Chera Yoon
October 24, 2017
Staff Reporter


‘Football is a game for men.’ Atholton High School’s powderpuff football players defied this widely held assumption, as the upperclassman girls fiercely prepared for their first and only game during the Homecoming season.

The game took place on October 7 at 12:30, an hour after the parade. The juniors won against the seniors by a score of 14 to 7, breaking the yearly trend of 12th grade victories. Subsequent to the game, players were spotted congratulating one another for their “good game.”

Rules for powderpuff football are very similar to those of regular leagues, but rather shifts the focus from physically straining activities (tackling, pounding, etc.) to the development of specific techniques and skills. “It’s special because it showcases a different style of athletics—since we use ags instead of tackling, it requires players to be really skilled and aware of the field around them,” said Mr. Stuppy, the coach of the senior powderpuff team for the past four years.

The Atholton community was introduced to this sport in 2004. Kelsey Romeo-Stuppy, along with some of her athletic friends, sought to organize powderpuff practices and games during her last year of high school. Since then, the school has held annual games, allowing for increased participation among girl athletes in Atholton’s sports programs.

“My happiest moment of the game was when I threw a touchdown pass into the end zone to Kelly Simons,” said Christiana Kelley, a quarterback on the senior powder- puff team.This was the three sport athlete’s second time being a part of the annual game. Like Kelley, many members on the team are active participants in Atholton’s sports programs, whether it is tennis, lacrosse, basketball, or soccer. “A lot of the athletes on the team participate in other sports or activities, so it is hard to and a time to practice. Luckily, the girls are all hard-working and were there to play,” Mr. Stuppy said.

The excitement for the grand competition was followed by a series of concerns, one being the designated time for the game. The senior team consisted of many students who had to take the SAT at an overlapping time with the game; some felt that the absence of key players left their team at an unfair disadvantage.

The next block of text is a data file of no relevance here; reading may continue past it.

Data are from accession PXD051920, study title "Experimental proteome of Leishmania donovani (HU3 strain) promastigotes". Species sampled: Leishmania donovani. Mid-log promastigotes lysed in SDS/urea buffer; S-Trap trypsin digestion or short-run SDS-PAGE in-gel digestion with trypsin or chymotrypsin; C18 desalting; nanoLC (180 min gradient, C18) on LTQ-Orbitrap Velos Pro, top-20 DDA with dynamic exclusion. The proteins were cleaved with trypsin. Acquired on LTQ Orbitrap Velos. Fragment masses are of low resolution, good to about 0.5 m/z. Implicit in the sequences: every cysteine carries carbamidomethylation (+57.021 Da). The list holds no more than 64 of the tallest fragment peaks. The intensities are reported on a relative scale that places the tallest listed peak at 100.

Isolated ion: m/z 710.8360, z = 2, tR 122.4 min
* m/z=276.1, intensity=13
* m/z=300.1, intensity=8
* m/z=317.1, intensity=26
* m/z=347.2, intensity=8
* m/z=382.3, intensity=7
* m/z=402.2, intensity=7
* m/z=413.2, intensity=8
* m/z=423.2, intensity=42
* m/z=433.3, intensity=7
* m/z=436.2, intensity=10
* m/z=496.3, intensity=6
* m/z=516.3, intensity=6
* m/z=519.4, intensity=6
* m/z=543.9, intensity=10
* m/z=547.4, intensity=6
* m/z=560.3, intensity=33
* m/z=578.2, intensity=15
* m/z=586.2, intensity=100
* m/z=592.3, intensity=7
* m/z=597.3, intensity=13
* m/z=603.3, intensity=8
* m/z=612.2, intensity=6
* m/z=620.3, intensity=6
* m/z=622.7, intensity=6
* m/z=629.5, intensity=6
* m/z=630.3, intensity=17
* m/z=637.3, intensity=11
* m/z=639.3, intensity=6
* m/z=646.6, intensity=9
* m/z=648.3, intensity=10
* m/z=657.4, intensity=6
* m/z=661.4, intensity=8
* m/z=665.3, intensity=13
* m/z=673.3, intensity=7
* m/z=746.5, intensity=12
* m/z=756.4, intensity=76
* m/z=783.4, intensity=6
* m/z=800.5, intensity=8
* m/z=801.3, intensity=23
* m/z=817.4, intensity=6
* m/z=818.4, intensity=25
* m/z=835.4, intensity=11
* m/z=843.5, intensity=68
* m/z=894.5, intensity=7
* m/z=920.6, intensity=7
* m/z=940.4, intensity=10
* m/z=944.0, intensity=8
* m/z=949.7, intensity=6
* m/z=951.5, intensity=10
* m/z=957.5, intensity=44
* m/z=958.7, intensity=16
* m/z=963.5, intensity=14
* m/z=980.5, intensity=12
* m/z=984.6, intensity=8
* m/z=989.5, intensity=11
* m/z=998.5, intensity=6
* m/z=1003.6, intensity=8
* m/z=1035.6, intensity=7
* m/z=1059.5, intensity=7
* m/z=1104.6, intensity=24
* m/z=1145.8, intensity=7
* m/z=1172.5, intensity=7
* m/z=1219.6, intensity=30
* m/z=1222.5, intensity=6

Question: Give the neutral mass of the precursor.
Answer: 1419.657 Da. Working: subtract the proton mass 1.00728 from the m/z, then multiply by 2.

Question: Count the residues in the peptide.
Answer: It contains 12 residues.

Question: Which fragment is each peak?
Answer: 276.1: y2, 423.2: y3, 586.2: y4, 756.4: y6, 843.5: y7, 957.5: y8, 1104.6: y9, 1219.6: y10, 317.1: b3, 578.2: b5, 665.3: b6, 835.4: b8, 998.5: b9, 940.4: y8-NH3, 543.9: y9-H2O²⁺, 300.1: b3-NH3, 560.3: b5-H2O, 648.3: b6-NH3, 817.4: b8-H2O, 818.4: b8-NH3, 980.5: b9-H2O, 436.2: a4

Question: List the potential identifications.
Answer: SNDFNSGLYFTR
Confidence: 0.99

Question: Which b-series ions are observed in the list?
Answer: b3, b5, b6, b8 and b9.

Others also expressed their discomfort with the label “powderpuff football” itself, for it seemed to degrade a woman’s ability to engage in this sport. “I think the irony of the name powderpuff football is that it sounds like it’s something soft and gentle, when in fact, the reality is to- tally opposite. The girls on my squad put their bodies on the line for their team, including our quarterback Ty who broke two nails,” joked Mr. Stuppy.

Despite minimal controversy surrounding the event, nevertheless, the powderpuff game was ultimately deemed as a valuable experience by many of the participants. “I want the readers to know that any junior or senior can take part, and it is a really fun, competitive experience,” said Kelly, encouraging future involvement.

While the Atholton powderpuff game has been around for over a decade, Mr. Stuppy still hopes to grow the program. “Powderpuff is a fantastic tradition that we have had at Atholton, and I have been really happy to be a part of it each year,” he said. “In future years, we hope to move the game to a night time slot earlier in spirit week to kick things off, and perhaps add a charity element!”

No doubt the game will continue to be popular at Atholton. After all, the players on the team were tough enough for powderpuff!

Posted by Chera Yoon

Chera Yoon (pronounced Chair-uh) is a sophomore and one of the newest members to our journalism family. A debate team prodigy, she reached the Nationals in her first year. Chera is the Vice President of her class SGA, scared of animals, and when asked of her interests she simply said sleeping.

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